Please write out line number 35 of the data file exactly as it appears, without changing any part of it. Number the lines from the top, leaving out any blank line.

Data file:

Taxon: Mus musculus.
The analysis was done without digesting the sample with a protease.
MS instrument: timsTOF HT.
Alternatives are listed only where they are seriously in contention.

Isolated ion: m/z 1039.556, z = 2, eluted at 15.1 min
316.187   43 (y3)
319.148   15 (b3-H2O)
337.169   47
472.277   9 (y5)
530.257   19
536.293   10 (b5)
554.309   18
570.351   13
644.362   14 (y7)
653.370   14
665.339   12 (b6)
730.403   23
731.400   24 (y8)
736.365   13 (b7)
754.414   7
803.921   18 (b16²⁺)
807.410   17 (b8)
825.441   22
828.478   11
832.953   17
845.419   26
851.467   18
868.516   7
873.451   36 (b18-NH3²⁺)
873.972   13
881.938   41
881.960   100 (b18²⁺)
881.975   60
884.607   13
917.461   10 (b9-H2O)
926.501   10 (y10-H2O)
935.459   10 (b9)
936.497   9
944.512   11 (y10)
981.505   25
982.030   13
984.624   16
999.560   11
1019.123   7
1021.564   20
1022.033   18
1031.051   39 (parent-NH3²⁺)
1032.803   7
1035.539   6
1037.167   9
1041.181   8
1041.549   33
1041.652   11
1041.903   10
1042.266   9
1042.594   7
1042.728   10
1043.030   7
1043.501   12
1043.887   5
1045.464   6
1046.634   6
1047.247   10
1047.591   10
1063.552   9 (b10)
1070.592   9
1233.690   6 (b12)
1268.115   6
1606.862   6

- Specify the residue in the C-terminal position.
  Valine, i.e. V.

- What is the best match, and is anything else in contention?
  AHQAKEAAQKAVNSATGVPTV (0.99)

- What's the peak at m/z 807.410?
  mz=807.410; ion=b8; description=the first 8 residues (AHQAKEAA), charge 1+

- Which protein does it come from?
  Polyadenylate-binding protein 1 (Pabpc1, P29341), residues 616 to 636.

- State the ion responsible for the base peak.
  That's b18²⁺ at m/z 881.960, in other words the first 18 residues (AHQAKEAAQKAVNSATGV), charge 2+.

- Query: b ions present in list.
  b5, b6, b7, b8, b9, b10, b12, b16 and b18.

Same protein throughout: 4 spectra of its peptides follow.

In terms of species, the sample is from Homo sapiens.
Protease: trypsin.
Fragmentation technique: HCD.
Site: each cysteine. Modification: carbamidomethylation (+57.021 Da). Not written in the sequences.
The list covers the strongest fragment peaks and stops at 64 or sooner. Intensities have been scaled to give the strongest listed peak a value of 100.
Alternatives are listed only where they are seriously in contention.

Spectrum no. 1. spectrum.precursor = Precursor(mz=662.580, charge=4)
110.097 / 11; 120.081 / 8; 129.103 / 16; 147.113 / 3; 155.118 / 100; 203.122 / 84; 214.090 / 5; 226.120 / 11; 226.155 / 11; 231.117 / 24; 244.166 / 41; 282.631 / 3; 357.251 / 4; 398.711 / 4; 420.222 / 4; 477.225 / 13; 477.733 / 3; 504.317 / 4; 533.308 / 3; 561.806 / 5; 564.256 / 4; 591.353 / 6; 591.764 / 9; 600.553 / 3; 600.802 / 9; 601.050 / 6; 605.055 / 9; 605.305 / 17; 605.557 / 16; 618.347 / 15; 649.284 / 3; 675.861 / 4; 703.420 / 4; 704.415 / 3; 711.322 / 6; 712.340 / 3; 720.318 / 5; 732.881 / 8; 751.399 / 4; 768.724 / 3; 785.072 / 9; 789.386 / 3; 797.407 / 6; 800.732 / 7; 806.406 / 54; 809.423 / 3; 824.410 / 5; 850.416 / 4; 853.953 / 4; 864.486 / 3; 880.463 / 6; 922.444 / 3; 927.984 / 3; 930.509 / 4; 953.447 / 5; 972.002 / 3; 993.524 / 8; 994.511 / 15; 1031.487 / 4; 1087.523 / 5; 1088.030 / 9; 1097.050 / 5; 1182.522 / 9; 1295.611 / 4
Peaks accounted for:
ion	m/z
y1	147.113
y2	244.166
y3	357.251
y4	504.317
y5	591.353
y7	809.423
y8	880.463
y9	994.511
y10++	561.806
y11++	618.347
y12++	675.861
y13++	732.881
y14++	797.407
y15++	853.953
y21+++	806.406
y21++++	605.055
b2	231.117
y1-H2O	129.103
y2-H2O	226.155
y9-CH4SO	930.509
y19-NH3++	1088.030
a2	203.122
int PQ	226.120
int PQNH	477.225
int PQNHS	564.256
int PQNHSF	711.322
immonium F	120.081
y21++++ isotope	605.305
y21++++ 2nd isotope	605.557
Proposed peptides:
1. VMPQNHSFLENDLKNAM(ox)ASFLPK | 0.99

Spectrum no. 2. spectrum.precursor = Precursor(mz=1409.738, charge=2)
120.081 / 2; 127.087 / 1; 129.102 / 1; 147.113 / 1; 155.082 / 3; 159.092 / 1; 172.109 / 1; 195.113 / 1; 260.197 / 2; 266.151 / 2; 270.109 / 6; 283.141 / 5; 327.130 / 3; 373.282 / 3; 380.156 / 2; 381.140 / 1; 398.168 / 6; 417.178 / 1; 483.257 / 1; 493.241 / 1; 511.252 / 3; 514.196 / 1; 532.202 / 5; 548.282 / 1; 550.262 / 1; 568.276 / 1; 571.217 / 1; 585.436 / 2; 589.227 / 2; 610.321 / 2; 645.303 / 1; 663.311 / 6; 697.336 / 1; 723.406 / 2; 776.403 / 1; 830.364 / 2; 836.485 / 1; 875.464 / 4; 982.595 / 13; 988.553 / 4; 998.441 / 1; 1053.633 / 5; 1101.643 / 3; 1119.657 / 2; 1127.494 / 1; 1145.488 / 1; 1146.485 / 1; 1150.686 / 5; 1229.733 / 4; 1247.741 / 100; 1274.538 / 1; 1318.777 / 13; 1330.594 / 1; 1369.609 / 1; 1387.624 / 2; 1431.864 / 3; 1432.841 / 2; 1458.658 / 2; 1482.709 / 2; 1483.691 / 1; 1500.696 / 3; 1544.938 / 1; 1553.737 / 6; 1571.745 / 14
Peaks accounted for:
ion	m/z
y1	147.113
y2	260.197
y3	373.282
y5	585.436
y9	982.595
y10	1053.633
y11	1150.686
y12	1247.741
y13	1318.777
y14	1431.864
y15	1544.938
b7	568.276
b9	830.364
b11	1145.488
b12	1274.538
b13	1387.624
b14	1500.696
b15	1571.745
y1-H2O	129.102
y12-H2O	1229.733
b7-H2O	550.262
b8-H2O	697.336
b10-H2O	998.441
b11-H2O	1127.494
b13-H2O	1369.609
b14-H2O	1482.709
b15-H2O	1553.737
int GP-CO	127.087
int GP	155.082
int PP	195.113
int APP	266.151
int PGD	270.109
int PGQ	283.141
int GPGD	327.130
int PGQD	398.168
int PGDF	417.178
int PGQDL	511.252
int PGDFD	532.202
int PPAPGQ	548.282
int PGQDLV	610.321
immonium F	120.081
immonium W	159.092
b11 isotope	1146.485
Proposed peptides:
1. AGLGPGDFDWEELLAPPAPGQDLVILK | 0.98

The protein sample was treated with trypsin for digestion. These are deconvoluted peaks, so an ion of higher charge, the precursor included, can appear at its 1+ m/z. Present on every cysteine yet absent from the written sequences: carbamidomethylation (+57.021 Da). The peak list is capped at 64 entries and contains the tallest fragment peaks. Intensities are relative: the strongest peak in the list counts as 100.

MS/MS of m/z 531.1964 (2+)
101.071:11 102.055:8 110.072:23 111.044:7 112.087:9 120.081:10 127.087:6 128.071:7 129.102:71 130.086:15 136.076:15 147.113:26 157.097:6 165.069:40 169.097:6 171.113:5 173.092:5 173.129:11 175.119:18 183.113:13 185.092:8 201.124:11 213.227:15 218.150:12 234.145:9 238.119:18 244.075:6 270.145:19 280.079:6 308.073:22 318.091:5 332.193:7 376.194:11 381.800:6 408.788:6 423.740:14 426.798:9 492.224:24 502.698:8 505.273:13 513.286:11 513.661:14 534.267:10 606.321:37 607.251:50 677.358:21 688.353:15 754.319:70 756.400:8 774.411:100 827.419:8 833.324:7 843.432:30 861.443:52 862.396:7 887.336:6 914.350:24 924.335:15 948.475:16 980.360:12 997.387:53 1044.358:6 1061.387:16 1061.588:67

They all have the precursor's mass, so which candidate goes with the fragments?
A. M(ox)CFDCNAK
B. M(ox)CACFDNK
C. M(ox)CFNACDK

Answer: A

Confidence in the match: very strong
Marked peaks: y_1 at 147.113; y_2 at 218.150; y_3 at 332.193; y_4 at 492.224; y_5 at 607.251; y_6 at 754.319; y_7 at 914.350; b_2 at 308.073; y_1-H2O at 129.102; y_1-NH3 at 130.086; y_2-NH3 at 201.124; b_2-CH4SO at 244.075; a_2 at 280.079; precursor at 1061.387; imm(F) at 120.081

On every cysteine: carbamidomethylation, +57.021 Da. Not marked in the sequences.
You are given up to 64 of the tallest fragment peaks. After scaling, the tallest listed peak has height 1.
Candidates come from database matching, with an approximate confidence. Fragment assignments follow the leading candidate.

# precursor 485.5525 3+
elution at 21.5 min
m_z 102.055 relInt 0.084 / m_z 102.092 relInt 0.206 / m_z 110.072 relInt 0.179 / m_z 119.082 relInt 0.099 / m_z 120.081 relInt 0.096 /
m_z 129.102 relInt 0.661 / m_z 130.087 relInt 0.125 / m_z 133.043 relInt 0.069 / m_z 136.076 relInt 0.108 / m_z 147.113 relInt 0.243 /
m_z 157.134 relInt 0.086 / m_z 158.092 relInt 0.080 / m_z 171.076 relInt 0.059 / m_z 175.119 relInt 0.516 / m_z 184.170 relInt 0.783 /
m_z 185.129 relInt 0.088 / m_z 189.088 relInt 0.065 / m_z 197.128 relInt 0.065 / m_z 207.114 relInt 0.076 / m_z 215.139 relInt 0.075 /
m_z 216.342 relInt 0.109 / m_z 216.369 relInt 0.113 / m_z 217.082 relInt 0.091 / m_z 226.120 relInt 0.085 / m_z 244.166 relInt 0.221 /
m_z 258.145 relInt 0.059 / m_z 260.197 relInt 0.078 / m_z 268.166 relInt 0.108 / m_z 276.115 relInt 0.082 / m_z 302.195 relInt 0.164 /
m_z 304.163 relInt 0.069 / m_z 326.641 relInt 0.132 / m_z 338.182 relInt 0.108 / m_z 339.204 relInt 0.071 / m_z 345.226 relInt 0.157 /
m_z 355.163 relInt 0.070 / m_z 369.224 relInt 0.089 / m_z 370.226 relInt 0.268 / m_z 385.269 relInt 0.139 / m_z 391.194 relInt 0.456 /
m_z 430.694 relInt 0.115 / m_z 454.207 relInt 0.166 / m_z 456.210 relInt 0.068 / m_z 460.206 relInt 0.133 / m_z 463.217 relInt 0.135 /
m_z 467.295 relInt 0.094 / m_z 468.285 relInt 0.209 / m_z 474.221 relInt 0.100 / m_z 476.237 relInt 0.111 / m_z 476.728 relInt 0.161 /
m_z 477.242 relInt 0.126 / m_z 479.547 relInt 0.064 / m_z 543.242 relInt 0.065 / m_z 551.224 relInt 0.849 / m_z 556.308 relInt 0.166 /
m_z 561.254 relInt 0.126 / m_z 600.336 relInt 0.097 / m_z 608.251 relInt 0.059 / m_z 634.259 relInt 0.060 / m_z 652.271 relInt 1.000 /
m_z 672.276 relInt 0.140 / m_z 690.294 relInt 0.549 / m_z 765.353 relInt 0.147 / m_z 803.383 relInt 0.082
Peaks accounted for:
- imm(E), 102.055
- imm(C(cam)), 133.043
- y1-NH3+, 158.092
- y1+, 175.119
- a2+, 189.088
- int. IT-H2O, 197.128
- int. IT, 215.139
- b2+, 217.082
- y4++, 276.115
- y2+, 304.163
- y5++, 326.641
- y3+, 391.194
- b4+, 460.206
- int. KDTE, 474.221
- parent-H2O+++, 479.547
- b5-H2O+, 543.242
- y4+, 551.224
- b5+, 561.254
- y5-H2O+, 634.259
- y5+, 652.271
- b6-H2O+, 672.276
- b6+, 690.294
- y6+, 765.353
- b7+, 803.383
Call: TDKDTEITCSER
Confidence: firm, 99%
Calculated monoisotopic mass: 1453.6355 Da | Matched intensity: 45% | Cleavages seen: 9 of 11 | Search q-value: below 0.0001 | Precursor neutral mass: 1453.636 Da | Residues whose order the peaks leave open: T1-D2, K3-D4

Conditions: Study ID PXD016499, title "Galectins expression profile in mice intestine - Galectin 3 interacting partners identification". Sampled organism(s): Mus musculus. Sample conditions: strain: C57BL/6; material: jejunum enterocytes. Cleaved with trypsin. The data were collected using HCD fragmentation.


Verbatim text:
917.461   10 (b9-H2O)